What Time Is It?
Imagine a situation where you were annually given half a million dollars. You were told to invest it wisely, and the profit from how you invested it each year would all be yours. How much time would you devote, knowing that in the next decade you would be investing over $52,000,000?
This would never happen—right? Well, there is a parallel that happens every year. We know there are twenty-four hours in a day (with each of them having sixty minutes in it) and 365 days in a year. Every year we make a conscious decision about how we will invest the 525,600 minutes given to us. How are you using these precious minutes? What investment are you making?
Should there be any surprise that God speaks about using our time wisely? Perhaps the clearest statement of this truth is found twice in the Bible. Paul specifically told two churches, “Redeeming the time” (Eph. 5:16; Col. 4:5). As we think about how this applies to our lives, we should soberly look at the minutes/hours we give to God.
Think about how little time we spend in worship and adoration of God. If the only time we do this is that hour between 10:00 a.m. and 11:19 a.m. each Sunday morning, add it all together and the total time invested in praising God each year would be 4,108 minutes. Each of us has been give 525,600 minutes each week, but we foolishly invest about 4,000 of them in His presence and devote over 520,000 on ourselves. If you change these numbers to dollars instead of minutes, you would readily see that you are not making wise investments. He said, “Redeem the time.”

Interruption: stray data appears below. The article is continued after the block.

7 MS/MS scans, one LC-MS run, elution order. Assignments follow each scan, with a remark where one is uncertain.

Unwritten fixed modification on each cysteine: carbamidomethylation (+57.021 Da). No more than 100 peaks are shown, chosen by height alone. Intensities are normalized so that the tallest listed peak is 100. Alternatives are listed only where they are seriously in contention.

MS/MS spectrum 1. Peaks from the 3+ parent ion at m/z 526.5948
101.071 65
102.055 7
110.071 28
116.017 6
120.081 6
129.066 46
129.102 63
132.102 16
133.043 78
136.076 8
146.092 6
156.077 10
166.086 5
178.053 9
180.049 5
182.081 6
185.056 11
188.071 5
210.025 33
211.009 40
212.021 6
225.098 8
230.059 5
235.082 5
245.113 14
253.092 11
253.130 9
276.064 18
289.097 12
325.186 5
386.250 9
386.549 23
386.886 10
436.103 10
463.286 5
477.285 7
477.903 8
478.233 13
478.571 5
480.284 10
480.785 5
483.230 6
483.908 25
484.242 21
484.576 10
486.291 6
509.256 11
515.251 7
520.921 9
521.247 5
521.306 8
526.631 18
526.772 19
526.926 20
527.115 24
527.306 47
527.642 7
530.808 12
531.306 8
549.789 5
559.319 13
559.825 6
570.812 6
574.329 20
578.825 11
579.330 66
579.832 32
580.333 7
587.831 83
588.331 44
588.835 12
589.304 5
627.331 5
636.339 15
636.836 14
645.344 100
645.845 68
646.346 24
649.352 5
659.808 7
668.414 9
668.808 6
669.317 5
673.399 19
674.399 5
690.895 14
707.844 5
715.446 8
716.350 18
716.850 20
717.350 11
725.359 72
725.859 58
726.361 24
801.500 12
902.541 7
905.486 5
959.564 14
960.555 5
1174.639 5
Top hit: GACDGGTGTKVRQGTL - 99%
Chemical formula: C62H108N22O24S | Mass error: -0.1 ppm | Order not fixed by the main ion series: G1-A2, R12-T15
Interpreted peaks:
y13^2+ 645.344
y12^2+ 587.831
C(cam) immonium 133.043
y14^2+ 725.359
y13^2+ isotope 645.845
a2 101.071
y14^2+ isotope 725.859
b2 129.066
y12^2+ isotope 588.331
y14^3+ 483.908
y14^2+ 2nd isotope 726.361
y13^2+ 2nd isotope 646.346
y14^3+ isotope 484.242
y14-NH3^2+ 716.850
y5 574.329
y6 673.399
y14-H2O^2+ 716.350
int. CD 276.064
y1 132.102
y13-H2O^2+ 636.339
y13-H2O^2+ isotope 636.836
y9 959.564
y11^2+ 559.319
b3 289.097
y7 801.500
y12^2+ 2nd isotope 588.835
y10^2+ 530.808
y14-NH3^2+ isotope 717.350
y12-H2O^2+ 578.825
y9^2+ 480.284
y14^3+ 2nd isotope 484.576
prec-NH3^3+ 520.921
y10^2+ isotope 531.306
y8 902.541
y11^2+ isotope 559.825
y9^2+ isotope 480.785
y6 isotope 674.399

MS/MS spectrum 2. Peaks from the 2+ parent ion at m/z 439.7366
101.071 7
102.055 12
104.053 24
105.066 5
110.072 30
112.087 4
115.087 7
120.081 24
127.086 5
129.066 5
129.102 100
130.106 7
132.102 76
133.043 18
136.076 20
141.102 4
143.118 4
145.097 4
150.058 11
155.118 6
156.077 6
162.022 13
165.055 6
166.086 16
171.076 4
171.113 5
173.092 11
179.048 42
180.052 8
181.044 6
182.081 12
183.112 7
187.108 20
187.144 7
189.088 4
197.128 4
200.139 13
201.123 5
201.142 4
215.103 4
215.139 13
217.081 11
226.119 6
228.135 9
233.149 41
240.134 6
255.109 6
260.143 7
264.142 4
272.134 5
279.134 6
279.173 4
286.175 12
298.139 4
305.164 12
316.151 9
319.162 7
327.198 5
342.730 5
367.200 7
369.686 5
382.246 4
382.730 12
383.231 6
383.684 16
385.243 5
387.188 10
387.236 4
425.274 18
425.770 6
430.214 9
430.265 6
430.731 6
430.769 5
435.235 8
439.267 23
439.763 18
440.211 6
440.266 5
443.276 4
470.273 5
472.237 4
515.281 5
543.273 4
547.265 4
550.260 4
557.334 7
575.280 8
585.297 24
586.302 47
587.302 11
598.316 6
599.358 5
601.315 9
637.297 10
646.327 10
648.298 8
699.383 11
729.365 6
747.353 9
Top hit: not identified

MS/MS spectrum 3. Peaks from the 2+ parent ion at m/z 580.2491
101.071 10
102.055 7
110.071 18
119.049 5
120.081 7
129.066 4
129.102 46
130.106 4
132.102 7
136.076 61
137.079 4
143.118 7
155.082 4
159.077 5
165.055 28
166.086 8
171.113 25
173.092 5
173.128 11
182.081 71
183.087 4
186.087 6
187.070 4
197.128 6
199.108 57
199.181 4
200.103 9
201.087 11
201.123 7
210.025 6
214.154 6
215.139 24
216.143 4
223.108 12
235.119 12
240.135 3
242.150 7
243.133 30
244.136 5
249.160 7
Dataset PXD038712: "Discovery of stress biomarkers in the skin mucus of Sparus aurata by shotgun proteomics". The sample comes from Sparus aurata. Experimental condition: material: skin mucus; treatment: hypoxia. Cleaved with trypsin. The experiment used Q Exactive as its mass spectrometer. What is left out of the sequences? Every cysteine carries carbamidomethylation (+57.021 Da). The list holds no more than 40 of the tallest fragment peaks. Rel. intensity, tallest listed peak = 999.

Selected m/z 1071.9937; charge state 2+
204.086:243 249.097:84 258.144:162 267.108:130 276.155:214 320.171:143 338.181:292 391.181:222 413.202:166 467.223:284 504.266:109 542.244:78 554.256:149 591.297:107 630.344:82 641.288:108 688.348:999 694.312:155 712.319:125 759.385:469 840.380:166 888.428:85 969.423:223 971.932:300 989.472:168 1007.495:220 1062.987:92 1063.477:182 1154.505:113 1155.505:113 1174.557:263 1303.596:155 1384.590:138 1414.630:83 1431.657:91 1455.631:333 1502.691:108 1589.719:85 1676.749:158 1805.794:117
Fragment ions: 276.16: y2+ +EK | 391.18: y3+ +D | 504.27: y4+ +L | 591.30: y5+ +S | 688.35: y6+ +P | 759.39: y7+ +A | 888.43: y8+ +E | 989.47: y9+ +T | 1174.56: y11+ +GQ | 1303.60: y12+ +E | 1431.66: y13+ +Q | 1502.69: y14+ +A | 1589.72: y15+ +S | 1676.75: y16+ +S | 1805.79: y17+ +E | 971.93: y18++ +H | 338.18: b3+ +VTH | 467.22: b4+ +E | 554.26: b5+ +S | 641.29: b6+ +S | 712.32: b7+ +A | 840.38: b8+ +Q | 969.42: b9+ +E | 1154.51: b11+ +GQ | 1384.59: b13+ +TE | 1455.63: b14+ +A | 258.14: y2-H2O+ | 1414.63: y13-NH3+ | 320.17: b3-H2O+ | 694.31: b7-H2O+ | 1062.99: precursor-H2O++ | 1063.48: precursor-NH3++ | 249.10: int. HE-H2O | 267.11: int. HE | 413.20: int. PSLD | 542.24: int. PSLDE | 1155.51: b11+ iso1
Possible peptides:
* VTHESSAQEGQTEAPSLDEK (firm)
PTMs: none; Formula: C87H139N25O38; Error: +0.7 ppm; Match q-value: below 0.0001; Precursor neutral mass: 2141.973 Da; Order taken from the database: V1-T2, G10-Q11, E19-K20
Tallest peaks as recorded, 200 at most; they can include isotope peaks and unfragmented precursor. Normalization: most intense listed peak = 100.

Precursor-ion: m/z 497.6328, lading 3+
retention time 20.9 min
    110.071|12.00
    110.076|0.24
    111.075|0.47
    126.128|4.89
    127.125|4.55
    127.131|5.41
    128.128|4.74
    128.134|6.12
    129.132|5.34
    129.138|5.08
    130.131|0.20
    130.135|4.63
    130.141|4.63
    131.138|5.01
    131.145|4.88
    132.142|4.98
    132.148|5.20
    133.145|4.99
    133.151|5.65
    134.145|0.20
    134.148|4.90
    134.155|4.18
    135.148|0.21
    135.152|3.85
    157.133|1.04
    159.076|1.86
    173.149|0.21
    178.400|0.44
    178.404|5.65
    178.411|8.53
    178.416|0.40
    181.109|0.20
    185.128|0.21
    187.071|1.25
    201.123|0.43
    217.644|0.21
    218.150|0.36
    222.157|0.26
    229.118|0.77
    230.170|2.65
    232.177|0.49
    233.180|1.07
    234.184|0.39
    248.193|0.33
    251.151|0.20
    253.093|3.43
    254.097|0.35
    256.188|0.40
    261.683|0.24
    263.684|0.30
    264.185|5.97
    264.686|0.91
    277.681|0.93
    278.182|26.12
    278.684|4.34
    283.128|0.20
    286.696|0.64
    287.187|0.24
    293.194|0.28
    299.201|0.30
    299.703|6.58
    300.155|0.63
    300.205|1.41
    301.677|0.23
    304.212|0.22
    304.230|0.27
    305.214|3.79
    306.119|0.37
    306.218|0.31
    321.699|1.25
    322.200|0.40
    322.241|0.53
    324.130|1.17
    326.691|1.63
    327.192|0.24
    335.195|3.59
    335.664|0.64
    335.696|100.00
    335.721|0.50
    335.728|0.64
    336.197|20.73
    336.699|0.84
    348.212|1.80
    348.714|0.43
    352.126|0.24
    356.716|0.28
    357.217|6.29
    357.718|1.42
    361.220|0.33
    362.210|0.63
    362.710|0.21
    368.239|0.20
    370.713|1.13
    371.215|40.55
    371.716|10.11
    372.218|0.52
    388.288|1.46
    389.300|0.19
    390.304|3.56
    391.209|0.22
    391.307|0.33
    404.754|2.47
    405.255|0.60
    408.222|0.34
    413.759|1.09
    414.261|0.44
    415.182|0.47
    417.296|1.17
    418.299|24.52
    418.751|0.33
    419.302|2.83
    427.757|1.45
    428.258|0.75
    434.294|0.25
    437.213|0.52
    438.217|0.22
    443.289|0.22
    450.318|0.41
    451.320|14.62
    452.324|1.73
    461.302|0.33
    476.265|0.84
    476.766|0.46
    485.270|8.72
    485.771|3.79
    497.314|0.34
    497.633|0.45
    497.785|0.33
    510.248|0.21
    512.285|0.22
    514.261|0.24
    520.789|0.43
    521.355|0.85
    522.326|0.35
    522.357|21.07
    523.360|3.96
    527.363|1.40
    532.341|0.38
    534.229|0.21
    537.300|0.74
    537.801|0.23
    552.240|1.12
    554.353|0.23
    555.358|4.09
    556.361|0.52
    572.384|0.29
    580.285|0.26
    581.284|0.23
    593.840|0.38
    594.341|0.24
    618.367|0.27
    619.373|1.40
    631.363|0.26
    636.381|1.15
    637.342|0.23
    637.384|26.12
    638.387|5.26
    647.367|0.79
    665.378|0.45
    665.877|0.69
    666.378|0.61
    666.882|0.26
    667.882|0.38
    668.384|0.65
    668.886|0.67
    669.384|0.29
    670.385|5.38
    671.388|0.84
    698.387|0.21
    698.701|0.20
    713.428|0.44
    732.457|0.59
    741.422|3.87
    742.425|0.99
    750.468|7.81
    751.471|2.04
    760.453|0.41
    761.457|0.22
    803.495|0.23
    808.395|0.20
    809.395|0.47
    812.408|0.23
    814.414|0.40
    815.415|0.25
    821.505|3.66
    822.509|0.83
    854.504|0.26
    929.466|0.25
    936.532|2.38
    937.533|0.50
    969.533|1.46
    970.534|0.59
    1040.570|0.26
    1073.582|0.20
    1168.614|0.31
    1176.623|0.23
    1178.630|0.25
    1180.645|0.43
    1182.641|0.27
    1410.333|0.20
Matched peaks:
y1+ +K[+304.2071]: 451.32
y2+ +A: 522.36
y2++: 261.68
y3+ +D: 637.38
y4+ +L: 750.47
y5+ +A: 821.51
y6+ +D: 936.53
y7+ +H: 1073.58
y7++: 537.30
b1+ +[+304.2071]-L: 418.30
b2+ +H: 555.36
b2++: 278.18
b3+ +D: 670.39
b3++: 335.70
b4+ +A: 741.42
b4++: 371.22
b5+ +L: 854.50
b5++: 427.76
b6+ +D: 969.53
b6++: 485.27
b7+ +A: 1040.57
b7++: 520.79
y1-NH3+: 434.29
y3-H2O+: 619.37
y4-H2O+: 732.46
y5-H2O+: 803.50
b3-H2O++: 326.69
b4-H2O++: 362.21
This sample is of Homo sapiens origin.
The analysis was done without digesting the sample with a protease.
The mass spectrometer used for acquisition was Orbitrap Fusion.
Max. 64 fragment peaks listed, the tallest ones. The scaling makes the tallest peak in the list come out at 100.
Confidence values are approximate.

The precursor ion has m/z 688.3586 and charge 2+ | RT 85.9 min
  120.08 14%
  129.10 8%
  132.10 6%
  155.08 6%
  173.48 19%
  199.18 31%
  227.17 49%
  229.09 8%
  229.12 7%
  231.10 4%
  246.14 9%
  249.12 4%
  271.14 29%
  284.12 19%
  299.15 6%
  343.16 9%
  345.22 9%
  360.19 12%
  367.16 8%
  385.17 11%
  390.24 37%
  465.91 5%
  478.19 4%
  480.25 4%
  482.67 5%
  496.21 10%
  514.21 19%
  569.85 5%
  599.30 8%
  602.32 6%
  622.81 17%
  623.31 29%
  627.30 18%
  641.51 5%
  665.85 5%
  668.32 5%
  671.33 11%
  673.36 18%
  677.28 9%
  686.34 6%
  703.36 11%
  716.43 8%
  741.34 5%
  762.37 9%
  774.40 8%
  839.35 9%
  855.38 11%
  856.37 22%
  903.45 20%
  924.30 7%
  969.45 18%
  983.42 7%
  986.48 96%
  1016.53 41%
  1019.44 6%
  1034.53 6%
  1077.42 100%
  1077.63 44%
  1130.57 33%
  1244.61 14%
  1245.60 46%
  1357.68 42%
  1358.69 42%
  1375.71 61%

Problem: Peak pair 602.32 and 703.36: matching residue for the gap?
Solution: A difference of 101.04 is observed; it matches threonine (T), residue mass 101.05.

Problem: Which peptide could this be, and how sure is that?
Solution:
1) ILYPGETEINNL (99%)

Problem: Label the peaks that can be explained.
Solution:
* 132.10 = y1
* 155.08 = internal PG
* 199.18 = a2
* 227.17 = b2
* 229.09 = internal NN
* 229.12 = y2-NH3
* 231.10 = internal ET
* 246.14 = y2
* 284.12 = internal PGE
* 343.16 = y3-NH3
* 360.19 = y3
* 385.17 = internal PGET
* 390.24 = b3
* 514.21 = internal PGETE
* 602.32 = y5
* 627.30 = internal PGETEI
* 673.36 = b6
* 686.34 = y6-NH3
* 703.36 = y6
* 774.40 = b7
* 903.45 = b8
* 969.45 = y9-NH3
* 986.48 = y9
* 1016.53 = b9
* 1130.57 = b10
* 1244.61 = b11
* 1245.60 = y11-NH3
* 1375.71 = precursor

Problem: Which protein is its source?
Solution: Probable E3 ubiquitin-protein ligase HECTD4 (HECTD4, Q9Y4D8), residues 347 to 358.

Now I recognize that many of those other minutes are committed to work, rest and nutrition, but still the numbers are staggering. I also know that you could add to the smaller number those minutes spent in private devotions, reading and meditating on His word, but for far too many Christians, this never happens. Remember that God told us, “Redeeming the time.”
How do we do this more effectively? First, recognize that we have wasted hundreds of thousands of minutes in the past. Those minutes are history. We are writing the future as we think about how wisely we use the fifty million minutes we can receive the next decade. I know we are far too busy. However, we might consider that when we say, “I did not have the time to do this,” we are giving an excuse and not a reason.
Having recognized our misuse of time, we then must make specific changes in our lifestyles. It may be we are overlooking opportunities around us to use our time more wisely. Let’s think about this together in next week’s bulletin.